The World Cup could work, although the television challenge in the U.S. is daunting. From Media Daily News:

It's uncertain what impact the NHL dropping the Olympics would have on negotiations by NBC, ESPN and Fox to acquire rights to future Games--although probably slim to none. With figure skating, speed skating and snowboarding taking center stage in NBC coverage recently, hockey has been essentially relegated to a much lower tier.

Hockey may be a second-tier sport in the Olympics, but it's still bigger than ... well, the biathlon, right? So when the Winter Olympics begin, will anyone care about the NHL? Alan Adams of AOL Sports wondered the same thing:

It's a known fact that sports enthusiasts get glued to the tube when the Olympic Games are on. People like best-on-best competitions. If they will watch Olympic sailing and the men's and women's marathons - as they did in droves last summer - they will watch anything.

It is also been proven that the American couch potato, suffering a food-induced coma from eating chicken wings and fries, will sprawl on the sofa and watch a sacred cow participate in the Olympic Games, especially if Bessie is wearing the Stars and Stripes.

In other words, no one south of the Canada-United States border is going to pay any attention to the NHL while the Olympic Games are underway. Might as well be part of the biggest sporting event in the world than compete against it.

This theory might hold up if not for the fact that the Olympics haven't benefitted the NHL in any measurable way. And even if more fans do pay more attention to Olympic hockey than the NHL during the Games, it could end up being more beneficial to the League than the current model.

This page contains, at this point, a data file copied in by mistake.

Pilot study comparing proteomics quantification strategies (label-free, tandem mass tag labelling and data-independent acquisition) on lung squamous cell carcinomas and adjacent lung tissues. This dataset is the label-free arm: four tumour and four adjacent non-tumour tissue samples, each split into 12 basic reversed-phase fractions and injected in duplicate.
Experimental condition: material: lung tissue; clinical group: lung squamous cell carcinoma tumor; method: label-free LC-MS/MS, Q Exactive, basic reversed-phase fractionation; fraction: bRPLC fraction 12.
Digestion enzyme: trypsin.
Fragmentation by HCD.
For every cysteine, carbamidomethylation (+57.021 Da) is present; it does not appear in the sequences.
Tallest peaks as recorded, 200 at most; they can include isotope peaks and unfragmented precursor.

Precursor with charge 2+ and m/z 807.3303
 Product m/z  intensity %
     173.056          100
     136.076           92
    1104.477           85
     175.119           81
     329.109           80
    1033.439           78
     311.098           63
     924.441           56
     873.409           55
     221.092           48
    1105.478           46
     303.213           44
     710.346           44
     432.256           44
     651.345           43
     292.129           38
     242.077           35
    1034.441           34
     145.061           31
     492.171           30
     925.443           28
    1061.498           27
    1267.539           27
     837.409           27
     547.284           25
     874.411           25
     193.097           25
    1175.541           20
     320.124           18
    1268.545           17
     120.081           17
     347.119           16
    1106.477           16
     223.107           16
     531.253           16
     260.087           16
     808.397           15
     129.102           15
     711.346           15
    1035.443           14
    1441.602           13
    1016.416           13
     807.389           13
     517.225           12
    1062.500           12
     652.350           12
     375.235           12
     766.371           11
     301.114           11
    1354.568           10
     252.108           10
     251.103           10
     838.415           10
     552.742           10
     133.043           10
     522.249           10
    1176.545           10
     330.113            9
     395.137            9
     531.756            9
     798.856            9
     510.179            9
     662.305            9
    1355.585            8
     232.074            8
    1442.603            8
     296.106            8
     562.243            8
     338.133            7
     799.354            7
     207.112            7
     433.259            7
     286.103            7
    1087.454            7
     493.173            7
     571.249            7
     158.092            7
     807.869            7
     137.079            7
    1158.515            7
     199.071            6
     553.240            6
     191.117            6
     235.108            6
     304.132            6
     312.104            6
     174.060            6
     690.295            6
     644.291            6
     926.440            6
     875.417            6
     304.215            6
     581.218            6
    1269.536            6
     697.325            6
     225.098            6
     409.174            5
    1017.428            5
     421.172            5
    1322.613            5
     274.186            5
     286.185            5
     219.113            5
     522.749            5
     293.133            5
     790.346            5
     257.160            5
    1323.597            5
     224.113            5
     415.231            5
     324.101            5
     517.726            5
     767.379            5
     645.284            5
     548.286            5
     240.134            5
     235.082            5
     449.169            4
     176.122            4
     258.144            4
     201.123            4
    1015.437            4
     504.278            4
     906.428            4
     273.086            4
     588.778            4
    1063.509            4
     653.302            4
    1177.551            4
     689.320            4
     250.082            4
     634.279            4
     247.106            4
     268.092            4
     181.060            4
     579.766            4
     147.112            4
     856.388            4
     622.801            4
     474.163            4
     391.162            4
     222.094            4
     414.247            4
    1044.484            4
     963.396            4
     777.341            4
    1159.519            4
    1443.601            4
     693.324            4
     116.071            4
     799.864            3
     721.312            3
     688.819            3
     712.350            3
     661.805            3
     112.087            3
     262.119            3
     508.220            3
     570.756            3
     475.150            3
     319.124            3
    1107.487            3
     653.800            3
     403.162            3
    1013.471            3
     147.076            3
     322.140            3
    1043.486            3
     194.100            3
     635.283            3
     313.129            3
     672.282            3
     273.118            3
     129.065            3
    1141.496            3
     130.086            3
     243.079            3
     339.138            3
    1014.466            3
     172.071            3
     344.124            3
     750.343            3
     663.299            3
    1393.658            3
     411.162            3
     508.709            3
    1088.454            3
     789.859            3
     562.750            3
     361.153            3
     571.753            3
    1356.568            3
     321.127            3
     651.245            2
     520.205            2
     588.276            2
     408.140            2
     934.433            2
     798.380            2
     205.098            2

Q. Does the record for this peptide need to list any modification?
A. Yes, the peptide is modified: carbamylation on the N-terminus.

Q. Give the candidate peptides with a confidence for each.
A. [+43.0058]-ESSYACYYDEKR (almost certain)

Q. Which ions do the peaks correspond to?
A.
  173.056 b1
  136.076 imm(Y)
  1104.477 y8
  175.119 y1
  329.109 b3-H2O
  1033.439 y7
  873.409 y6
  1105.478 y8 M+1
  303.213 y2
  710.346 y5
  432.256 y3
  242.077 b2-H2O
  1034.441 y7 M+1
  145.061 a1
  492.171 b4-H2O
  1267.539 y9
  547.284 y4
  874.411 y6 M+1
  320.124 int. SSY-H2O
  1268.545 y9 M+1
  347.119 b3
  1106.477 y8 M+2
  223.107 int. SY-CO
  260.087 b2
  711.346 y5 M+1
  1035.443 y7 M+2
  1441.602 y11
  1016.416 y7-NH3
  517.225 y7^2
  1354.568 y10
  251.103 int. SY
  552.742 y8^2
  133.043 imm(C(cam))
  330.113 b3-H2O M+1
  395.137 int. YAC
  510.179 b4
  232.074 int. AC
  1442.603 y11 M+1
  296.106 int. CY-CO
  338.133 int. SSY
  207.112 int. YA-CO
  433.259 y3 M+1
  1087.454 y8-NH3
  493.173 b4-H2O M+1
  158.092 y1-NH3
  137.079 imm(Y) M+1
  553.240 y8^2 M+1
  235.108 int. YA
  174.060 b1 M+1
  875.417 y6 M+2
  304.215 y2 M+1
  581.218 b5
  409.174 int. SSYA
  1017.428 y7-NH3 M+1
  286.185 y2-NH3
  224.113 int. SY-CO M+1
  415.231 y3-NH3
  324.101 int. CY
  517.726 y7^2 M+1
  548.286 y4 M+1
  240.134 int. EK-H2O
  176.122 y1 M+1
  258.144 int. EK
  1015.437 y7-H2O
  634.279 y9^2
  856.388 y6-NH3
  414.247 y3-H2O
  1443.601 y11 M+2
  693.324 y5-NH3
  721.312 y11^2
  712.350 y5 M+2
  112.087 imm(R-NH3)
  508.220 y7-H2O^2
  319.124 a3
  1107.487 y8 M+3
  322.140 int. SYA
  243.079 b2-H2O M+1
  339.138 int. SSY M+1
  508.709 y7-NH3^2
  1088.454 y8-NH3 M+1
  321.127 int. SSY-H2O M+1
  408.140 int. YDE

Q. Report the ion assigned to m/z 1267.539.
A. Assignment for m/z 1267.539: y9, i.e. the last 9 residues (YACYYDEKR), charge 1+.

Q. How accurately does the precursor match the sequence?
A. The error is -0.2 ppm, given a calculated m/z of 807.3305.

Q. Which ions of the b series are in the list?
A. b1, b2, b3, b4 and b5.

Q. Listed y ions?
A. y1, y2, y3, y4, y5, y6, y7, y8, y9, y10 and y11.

For example, Peter Forsberg was a superstar before he played a single minute in the NHL.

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His shootout goal in 1994 against Team Canada goalie Corey Hirsch, on a move "borrowed" from countryman Kent Nilsson, gave Sweden its first Winter Olympic men's ice hockey gold medal in Lillehammer and landed him on a postage stamp.

His gravitas followed him to the NHL and the Quebec Nordiques, whose general manager compared Forsberg to Michael Jordan and Larry Bird. He was an instant legend; thanks in no small part to his Olympic glory, which came without a flood of NHL stars in the tournament.

The point is that stripped away of the massive and familiar star power, new legends can be born in the Winter Olympics. Can you imagine some lights-out goalie leading his team into medal contention, and then joining the NHL club that owns his rights for a thrilling run to the postseason? Oh, that's right, of course you can: His name was Sean Burke, and like Forsberg he was already a burgeoning star after the 1988 Games, before he joined the New Jersey Devils for their historic 1988 playoff run.

The Olympics themselves might not boost the NHL's profile; but they can boost the profile of future NHL players, catapulting them into the spotlight for the most important stretch of the League's regular season. That's more important than a few extra eyes on Team Canada's all stars every four years.